A possibility suggested by some experts is to broaden the base of the G20. A suggestion has been made that an expanded G20 should include representative groupings from South America, Africa and Asia, following the precedent set when the EU was admitted as a full member of the G20. Taking in the African Union, ASEAN and perhaps UNASUR would broad-base the process of comprehensive consultation and discussion within the G20, thereby making the group better able to act as a catalyst for global growth and equity. Given the importance given by Prime Minister Modi towards sustainable development, sustainability will be a major focus of the G20 during India’s Presidential year. Being of the Global South, India is cognizant of the need to ensure that the sacrifices expected of countries in order to move towards a Net Zero Emission future needs to be predicated on the level of pain that each can endure. Asking a country where many are on the verge of starvation to make the same sacrifice in terms of growth opportunities lost as a country where the population throws away as waste more food than they consume would be a travesty of justice in a world where every man and woman is deemed to be born equal, no matter where the birth takes place. Equity is at the heart of Prime Minister Modi’s philosophy of governance. However, it needs to be added that as a consequence of a policy change brought about by Prime Minister Modi in 2015, India is committed to running the extra mile in order to ensure a sustainable future for the planet. In contrast, the G7 countries have yet to contribute even a tenth of the funds they had promised a decade ago to poorer countries. Given the rising expenditure on weapons to Ukraine of several affluent countries, it will prove a difficult task to get them to make good on such unkept promises. India contributes less than 1.6% of total global emissions, yet despite that, Modi from the start of his term sought to place India at the frontline of the battle for a cleaner planet, and the impact of this is already evident across the country. India is likely to reach the Net Zero Emission stage well before the promised date of 2070. The petroleum industry, to take an example, is expected to reach the Net Zero level well before 2050. It is anticipated that such an example by the world’s largest emerging economy may get replicated, including by other emerging economies, with a revamped G20 mechanism assisting in such a quest.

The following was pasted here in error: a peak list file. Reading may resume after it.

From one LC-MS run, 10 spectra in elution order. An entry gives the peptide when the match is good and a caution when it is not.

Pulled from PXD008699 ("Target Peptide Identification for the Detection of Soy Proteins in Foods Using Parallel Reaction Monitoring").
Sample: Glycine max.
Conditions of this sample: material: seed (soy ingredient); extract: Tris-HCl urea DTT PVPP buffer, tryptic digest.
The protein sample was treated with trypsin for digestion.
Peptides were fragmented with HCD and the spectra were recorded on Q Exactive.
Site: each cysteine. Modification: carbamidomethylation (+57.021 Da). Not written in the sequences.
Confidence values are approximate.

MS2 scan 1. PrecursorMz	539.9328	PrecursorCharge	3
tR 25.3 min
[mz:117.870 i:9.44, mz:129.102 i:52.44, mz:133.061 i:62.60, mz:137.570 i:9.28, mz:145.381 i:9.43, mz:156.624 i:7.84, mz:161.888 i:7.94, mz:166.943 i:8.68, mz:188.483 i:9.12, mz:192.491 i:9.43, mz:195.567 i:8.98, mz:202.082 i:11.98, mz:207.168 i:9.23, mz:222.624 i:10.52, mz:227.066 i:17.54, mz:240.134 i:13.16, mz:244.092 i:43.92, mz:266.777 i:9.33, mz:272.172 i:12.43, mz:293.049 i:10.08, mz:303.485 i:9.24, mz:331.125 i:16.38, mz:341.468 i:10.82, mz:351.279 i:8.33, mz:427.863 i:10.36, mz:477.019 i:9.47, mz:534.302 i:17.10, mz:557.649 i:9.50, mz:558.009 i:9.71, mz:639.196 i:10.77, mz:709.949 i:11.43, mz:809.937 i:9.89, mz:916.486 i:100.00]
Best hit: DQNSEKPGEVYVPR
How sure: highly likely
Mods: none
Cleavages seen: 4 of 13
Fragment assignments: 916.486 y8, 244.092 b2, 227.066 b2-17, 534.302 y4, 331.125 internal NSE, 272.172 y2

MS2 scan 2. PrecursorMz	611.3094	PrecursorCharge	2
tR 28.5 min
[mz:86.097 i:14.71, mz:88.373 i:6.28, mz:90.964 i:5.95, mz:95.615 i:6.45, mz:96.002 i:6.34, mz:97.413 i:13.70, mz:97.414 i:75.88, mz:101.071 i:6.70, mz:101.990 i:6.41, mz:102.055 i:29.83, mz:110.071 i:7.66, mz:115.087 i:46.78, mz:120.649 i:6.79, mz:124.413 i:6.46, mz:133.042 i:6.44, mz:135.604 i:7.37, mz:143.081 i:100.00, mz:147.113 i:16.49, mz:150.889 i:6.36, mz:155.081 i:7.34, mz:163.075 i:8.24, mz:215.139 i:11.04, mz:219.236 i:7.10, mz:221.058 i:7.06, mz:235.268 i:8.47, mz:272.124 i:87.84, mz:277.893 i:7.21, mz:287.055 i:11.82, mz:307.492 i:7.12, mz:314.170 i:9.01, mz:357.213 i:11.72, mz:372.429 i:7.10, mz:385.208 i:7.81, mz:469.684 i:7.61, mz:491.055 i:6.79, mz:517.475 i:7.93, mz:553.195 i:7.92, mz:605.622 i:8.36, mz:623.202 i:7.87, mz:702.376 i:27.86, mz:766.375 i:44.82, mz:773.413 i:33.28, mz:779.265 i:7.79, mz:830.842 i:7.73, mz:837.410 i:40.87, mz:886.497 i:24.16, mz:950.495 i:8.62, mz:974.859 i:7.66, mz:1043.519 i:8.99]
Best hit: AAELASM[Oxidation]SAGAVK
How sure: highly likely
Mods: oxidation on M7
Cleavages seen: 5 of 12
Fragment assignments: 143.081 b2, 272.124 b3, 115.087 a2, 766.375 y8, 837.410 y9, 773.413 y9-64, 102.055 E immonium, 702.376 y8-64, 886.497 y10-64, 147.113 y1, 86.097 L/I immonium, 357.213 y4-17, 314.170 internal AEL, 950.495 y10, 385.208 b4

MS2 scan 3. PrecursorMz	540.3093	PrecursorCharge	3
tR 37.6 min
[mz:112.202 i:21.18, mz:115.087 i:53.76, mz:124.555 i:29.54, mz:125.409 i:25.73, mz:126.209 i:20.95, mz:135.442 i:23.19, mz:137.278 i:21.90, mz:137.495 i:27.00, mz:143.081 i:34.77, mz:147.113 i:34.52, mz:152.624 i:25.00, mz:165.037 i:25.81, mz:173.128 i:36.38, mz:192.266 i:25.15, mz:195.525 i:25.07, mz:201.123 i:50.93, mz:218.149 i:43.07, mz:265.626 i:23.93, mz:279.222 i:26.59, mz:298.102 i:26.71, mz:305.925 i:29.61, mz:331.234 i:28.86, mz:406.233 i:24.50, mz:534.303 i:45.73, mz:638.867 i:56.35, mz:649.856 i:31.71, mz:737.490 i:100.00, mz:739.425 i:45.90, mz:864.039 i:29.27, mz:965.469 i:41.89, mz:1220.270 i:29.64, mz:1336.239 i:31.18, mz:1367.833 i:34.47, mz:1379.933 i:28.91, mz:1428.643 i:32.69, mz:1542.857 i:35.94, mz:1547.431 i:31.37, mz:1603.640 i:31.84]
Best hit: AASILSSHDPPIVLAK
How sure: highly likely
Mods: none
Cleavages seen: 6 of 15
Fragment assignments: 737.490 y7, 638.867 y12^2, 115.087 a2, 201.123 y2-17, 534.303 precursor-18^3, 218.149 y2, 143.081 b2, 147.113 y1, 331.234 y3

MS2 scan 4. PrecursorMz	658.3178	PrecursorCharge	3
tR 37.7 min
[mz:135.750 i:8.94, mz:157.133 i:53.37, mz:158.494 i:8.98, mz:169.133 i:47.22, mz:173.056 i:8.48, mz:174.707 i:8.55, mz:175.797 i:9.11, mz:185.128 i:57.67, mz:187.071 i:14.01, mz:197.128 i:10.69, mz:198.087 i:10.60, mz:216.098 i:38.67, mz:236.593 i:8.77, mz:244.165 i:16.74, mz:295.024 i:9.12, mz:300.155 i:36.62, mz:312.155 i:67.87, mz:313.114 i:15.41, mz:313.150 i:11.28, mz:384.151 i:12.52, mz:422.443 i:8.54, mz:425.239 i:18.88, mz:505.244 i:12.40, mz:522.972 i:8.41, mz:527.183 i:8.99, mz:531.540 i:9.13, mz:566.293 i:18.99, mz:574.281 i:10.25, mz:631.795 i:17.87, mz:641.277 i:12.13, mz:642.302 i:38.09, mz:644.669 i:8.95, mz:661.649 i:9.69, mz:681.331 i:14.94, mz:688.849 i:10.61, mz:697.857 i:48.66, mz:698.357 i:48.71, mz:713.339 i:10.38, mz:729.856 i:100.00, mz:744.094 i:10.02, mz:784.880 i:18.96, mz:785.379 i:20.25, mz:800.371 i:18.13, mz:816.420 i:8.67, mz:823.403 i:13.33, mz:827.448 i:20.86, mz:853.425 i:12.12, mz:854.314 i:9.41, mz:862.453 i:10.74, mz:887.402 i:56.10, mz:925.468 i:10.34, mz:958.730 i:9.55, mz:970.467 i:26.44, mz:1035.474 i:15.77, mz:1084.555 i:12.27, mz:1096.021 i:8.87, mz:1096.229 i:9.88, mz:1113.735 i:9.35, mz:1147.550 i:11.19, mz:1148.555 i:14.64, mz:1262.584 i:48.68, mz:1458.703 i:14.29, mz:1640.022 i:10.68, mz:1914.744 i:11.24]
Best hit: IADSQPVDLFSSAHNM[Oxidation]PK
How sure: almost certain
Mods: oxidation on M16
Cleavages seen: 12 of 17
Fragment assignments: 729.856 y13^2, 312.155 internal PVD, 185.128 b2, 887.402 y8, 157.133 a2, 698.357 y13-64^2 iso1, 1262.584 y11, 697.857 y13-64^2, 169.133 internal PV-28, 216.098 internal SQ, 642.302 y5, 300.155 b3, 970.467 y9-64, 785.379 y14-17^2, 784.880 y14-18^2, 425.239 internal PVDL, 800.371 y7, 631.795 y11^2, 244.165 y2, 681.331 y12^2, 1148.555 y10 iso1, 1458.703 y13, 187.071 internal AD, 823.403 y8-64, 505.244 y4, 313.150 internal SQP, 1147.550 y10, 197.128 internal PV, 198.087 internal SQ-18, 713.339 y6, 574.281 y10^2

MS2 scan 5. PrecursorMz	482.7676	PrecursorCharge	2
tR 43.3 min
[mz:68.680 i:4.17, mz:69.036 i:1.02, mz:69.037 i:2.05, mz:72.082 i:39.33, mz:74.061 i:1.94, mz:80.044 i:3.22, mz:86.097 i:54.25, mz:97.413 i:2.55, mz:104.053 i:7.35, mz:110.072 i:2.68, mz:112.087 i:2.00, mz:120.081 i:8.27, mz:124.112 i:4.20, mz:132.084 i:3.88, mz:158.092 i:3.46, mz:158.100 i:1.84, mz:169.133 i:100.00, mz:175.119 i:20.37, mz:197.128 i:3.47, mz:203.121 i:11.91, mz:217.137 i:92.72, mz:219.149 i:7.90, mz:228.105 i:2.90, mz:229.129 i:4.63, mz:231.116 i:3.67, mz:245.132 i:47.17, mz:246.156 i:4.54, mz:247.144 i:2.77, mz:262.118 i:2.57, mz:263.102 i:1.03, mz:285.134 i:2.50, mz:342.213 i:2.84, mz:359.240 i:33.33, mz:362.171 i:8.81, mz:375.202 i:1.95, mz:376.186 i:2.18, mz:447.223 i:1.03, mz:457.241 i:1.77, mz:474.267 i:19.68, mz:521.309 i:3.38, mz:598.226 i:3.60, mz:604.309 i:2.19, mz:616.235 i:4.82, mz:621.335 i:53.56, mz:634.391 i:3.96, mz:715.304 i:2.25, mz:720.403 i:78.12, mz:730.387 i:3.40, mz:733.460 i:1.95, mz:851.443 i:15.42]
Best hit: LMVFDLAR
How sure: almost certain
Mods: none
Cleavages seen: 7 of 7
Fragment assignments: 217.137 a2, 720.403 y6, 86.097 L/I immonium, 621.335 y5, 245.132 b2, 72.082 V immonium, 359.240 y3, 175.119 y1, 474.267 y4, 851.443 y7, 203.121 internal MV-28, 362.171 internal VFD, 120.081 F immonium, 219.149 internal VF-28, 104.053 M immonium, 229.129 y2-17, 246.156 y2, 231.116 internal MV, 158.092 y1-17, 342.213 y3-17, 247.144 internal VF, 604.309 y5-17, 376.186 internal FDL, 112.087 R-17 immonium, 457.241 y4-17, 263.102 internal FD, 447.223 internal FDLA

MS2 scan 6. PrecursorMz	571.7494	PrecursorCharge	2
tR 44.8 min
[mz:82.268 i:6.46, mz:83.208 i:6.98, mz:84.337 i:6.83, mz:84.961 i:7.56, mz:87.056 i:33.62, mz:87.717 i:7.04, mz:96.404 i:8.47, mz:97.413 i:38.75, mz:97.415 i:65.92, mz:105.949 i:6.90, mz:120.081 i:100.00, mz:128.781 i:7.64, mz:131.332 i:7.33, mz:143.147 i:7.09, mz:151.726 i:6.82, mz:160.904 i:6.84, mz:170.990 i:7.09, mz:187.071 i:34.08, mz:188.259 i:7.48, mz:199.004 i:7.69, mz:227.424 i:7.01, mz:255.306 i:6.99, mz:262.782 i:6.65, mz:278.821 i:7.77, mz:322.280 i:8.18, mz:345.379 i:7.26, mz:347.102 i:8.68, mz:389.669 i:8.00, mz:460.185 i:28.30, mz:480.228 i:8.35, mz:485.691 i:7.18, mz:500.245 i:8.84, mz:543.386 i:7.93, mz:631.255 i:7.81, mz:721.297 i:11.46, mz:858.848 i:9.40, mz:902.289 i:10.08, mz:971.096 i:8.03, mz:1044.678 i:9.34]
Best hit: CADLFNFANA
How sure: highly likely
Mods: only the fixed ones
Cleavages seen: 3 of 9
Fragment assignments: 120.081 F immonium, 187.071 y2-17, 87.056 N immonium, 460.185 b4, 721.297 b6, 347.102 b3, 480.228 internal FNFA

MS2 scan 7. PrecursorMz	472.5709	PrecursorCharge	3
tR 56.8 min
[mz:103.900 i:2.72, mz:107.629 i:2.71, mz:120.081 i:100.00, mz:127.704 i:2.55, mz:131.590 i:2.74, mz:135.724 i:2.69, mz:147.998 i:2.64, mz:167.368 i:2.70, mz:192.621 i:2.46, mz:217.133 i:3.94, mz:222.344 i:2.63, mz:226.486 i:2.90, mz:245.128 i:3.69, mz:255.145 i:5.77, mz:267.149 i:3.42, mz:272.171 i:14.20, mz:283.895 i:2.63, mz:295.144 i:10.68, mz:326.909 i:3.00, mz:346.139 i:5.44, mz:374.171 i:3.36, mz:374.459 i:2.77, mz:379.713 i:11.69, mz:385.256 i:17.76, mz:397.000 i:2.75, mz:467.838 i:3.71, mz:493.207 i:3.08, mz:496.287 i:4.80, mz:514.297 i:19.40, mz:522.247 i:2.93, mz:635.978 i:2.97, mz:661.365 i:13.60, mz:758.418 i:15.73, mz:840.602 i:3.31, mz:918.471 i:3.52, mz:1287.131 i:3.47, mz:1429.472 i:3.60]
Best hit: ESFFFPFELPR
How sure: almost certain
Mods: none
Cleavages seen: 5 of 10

Making G20 a catalyst for the entire world rather than simply for its 19 members would be assisted by a transformation in several global institutions that face a crisis of credibility and confidence, given their imperviousness to change. The UNSC in particular has become a disaster zone, while the WHO failed to ensure that the incidence of Covid-19 in China not become a pandemic wreaking havoc across the globe. The ILO has failed to improve the living conditions of workers in the emerging economies, while the WTO remains unable to prevent the PRC in particular from selectively blocking access to its market by using different stratagems. As for the World Bank and the IMF, they have always been and remain a rich nations’ club that works to open up opportunities for profit for rich countries in the Global South. The Bretton Woods architecture has become so dysfunctional that it resembles an arterial blockage to the heart of the global economy. As hopes for reform are fading, more and more voices are calling for the replacement of these dinosaurs so as to unclog commerce and create opportunities for growth in the Global South. India, however, has not given up hope and effort for reform of multilateral institutions, a key objective of the Indian presidency. In a happy coincidence, Indonesia, India and Brazil form the G20 Troika in 2023, and Prime Minister Modi is certain to hold several substantive discussions with his friend, Indonesian President Joko Widodo, and with an old friend of India, President Luiz Inacio Lula de Silva of Brazil.
Although a champion of the Global South, from the start of his term as PM, he has ensured that India be a friend and partner of the countries within the G7. India under Modi is working towards setting a course designed to make the G20 an effective instrument of global transformation, especially for countries that have thus far suffered neglect. What has been achieved in India, including in the matter of access to digital services, inclusion of women in the financial architecture or the supply of essential drugs and vaccines can be achieved in other emerging economies as well. Working within the G20 mechanism, Prime Minister Narendra Modi is determined to ignite such a change.